Ken Connor

"Out with the old, in with the new!"

Rarely have those words been uttered with more enthusiasm than at the beginning of 2009.

2008 was an historic and unsettling year. Our economy imploded, the President abandoned free market principles "in order to save the free market system," and government assumed an unprecedented role in financing our economy. Business magnates, from bankers to automakers, pleaded for a bailout—and got one from Uncle Sugar. Gas prices took a roller coaster ride, soaring, then plunging in the second half of the year. Political and celebrity scandals abounded, from John Edwards' and Eliot Spitzer's infidelities to Illinois Governor Rod Blagojevich's pay to play scandal to Britney Spear's meltdown and resurgence. Things were so chaotic on the domestic front that some almost forgot that there was a war going on. Not surprisingly, Americans voted for "change" and elected their first African-American as President. The Democrats took control of both houses of Congress and Republicans were kicked to the curb.

But rather than dwell on the best and worst of 2008, it may be a better use of our time to look ahead to what's in store for our country in the new year.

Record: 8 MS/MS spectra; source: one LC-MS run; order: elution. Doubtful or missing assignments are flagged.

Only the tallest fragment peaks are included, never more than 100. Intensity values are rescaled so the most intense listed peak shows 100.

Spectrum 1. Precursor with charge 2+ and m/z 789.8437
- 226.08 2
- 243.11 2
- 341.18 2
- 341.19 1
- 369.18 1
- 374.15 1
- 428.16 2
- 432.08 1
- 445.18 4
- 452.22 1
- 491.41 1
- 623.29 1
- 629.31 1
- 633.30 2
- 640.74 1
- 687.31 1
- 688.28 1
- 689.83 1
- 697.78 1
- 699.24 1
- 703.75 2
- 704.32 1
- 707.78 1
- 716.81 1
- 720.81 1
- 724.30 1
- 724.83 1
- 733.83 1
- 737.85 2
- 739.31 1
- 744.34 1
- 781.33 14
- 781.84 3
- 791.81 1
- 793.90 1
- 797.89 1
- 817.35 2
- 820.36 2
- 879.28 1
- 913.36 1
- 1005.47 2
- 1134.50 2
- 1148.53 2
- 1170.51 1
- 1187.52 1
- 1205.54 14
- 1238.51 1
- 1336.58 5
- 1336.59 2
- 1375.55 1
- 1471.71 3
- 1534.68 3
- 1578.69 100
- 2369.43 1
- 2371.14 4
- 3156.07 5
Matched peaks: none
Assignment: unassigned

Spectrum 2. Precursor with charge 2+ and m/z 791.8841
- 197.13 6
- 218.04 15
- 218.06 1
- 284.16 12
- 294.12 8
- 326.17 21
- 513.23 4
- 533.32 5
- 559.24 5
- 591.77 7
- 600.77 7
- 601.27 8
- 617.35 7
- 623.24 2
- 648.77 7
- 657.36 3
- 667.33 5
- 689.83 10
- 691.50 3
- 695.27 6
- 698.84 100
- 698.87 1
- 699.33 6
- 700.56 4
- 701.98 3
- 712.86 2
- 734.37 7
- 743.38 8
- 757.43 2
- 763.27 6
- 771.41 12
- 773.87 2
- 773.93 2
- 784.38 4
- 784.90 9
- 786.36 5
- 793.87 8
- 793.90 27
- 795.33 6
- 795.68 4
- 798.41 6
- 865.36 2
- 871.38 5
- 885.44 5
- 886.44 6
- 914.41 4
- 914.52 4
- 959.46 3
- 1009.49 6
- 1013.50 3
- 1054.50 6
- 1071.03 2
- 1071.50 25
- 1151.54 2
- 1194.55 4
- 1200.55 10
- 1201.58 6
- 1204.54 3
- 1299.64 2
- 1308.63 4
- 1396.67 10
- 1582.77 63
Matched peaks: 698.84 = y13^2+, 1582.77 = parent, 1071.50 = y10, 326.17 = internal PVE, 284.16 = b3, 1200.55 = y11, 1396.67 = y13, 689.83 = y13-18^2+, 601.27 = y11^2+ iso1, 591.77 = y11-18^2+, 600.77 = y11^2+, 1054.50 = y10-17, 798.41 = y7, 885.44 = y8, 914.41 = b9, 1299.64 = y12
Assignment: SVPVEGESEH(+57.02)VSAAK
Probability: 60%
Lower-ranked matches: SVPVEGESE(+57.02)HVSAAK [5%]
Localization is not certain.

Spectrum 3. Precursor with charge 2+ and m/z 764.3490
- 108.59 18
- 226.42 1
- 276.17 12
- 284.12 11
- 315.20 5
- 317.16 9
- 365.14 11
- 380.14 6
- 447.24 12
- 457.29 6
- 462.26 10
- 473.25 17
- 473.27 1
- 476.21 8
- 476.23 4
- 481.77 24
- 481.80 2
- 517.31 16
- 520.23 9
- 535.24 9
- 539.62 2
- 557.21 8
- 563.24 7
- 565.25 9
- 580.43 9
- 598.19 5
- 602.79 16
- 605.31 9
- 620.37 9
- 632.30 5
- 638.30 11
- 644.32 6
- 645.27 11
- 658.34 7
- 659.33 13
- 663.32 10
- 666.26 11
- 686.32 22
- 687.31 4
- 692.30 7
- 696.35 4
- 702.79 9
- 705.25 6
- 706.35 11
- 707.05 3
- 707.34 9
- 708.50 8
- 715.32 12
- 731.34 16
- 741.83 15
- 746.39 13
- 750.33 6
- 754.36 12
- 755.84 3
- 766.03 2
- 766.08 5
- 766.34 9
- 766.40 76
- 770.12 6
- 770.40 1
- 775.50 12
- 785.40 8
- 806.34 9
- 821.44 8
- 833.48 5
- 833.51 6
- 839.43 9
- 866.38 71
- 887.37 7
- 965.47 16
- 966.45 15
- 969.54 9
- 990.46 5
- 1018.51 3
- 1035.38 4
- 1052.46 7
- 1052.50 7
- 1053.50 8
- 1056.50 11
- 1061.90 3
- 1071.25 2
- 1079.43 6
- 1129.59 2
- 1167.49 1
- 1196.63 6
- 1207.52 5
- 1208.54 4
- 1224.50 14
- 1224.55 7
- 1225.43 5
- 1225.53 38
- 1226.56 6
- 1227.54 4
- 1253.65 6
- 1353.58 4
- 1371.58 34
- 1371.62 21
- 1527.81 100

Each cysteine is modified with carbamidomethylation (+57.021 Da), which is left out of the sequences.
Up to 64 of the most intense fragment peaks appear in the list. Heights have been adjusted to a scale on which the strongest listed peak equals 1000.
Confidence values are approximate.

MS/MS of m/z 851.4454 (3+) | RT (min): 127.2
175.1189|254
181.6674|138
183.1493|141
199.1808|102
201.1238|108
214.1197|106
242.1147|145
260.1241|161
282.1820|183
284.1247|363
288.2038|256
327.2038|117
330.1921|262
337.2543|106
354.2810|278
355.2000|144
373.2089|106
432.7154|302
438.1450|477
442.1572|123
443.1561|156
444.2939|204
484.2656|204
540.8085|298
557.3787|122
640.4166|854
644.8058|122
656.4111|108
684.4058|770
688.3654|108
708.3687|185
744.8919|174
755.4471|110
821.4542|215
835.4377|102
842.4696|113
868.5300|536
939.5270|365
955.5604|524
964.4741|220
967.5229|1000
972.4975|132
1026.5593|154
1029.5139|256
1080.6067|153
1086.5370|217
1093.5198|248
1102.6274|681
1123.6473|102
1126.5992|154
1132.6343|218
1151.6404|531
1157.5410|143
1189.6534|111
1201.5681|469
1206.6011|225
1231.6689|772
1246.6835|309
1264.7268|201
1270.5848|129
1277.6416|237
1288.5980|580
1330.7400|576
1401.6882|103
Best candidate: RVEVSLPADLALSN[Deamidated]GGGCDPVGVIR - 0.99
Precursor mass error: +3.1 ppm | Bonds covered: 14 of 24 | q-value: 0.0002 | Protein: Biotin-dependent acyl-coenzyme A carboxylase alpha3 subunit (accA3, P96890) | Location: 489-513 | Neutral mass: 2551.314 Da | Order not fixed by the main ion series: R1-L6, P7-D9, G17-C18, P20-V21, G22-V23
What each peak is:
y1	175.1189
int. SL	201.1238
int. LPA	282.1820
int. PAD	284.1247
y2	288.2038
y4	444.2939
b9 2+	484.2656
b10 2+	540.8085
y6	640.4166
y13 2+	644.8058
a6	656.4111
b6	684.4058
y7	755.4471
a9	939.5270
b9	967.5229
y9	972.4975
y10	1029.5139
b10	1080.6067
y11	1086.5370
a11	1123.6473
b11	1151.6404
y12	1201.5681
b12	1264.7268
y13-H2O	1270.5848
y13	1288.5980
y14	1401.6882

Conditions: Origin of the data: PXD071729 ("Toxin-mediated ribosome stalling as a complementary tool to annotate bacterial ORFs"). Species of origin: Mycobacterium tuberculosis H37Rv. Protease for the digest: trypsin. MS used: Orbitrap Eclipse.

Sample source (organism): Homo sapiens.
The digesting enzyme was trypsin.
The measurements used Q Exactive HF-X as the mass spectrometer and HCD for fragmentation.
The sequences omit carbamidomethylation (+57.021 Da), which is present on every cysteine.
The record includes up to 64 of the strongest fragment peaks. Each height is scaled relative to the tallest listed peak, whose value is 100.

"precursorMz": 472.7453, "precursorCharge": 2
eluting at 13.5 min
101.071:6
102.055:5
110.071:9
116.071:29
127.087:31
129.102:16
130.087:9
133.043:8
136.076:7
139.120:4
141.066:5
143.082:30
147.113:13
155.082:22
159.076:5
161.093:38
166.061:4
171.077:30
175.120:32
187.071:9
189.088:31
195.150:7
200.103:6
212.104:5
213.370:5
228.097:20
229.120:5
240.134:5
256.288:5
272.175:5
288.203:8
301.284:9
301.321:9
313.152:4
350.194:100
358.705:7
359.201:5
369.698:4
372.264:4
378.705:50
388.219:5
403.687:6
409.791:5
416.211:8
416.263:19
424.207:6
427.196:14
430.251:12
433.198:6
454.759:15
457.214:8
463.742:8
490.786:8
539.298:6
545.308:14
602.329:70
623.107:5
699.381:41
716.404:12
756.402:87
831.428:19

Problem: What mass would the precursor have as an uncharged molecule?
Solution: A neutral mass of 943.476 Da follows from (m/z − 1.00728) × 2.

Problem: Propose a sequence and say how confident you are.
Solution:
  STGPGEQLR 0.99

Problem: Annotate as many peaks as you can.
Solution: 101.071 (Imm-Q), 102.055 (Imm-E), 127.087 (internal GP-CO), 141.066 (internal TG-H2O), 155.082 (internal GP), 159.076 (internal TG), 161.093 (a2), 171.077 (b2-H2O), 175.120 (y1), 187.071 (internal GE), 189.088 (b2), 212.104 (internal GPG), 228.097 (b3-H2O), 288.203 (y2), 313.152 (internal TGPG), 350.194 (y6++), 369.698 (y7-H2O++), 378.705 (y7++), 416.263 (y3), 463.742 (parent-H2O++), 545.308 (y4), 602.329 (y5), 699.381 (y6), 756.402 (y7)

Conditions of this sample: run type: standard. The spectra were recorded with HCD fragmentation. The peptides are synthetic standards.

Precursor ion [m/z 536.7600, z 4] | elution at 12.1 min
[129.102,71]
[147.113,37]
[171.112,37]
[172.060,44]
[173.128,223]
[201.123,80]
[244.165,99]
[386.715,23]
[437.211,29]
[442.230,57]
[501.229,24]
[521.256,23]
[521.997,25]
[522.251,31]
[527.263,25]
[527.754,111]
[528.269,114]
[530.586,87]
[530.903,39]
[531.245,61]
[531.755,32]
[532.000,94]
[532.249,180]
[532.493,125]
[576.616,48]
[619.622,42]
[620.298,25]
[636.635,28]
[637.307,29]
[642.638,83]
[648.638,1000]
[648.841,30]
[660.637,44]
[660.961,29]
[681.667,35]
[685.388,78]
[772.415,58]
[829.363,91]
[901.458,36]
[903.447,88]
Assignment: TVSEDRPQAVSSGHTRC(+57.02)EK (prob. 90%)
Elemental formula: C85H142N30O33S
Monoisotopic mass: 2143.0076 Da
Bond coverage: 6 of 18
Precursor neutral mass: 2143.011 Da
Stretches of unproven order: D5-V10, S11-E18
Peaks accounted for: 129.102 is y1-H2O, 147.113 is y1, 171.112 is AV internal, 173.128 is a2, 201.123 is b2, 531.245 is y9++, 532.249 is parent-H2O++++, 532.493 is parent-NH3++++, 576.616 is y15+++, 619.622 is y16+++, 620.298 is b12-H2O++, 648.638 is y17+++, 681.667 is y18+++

The dawning of a new year is always an exciting time. We celebrate it by popping corks on champagne bottles, lighting sparklers, and watching the big ball drop in Times Square. We get together with friends and loved ones and count down the hours, minutes, and seconds until the new year. The celebration is important, for the advent of a new year is a symbol of what is to come, of new beginnings, resolutions, renewal, and the hopes of all to be better and to live better in the year to come.

This new year provides us with a new opportunity to improve on the sorry state of politics and the economy in our country. Our culture's character was on display during 2008. We paid a high price for the lack of it and we have a chance for reform in 2009.


Ken Connor

Ken Connor is Chairman of the Center for a Just Society in Washington, DC.